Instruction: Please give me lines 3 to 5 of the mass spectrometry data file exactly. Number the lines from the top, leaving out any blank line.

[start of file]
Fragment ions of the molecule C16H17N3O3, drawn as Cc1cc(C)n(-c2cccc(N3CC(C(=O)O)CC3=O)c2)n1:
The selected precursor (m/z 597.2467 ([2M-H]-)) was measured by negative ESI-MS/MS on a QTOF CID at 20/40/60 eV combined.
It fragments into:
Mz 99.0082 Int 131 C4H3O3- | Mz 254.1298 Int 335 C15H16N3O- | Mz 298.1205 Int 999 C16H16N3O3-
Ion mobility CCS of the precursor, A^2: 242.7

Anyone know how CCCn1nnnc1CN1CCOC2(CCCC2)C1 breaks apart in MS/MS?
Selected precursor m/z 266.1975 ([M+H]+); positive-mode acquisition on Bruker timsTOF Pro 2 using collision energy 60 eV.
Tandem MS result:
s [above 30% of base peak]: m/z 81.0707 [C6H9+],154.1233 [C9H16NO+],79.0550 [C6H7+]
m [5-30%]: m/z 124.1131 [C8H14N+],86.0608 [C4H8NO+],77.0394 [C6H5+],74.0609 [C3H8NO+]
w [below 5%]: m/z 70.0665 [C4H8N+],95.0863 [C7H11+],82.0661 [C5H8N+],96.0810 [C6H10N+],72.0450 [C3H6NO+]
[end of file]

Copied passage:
It fragments into:
Mz 99.0082 Int 131 C4H3O3- | Mz 254.1298 Int 335 C15H16N3O- | Mz 298.1205 Int 999 C16H16N3O3-
Ion mobility CCS of the precursor, A^2: 242.7